L. A. Murphy and family are still located in the alleged haunted house, and Mr. Murphy reports that their peaceful repose at nighttime is never disturbed by sounds of exploding firearms, graveyard yawns or ghost jigs.
    J. A. Whitman in making his real estate purchase, spoken of last week, was sort o' hemmed in on the side nearest to the highway by a five-acre strip of land owned by Arthur Wilson. To assure a clear right-of-way he purchased the strip for $125--and everything is going smoothly.
    The Henry Smith estate, embracing a stock of general merchandise, is being divided this week. Sylvester Smith, of Wolf Creek, and Mrs. H. Smith, of Ashland, are here making the divvy. Sylvester will take his and his brother's share to their store at Wolf Creek. Mrs. Smith is undecided as to what she will do with her interest.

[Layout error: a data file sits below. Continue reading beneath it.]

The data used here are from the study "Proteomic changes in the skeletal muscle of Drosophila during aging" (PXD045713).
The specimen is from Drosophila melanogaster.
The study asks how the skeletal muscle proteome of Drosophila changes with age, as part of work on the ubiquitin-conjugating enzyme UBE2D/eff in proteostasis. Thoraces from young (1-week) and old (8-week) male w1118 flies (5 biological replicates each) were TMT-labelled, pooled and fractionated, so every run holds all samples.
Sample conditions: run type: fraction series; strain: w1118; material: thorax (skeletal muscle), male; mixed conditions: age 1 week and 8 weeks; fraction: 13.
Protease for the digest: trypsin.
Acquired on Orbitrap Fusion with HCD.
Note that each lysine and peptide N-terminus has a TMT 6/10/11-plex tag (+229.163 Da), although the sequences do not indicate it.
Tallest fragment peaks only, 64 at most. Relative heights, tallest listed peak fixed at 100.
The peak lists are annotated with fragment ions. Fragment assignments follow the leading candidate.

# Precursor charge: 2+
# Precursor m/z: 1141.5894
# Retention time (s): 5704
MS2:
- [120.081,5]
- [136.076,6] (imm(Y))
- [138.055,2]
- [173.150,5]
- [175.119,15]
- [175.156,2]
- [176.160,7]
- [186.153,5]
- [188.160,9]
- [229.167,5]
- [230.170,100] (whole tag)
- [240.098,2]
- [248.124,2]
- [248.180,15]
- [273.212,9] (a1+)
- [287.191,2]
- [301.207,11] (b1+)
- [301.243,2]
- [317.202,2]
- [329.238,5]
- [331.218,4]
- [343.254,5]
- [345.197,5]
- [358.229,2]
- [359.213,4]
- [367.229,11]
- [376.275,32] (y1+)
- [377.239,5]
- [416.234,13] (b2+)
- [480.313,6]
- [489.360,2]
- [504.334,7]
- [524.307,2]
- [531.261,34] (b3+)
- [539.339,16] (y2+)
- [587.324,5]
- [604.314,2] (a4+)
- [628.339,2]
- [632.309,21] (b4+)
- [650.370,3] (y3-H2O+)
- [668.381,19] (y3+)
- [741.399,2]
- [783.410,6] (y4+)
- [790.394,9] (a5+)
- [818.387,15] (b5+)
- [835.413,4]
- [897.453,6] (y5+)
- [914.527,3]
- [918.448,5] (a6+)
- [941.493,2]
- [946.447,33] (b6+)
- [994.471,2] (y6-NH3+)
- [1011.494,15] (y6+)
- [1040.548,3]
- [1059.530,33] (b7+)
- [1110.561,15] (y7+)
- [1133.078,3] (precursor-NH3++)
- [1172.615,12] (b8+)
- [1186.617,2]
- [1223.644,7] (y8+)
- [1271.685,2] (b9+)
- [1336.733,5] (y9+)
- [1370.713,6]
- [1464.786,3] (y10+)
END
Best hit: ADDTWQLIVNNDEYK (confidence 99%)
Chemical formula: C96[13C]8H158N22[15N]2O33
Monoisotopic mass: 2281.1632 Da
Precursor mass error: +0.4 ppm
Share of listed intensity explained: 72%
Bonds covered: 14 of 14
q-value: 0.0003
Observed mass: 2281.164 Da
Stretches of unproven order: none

G. A. Hover has accepted a position as clerk in the Racket Store. Mr. H. is a good, honest, steady gentleman, and we will vouch for him filling the position with credit to himself and profit to Mr. Webb. His duration of stay in his new position will probably reach to the length of a couple of months--perhaps longer.
    I. A. Mounce is an experienced auctioneer, and his services can be had for that line of work at any time by applying at Mounce & Schermerhorn's confectionery store, Medford, Oregon.
    "What is the obstacles [sic] in the way of political reform, and what are the remedies for removing them?" is the question that will be discussed by the Union People's Party Club held at the Medford Business College building next Saturday night. Everybody is invited to attend and take part in the discussion. H. N. Holtan, Secretary.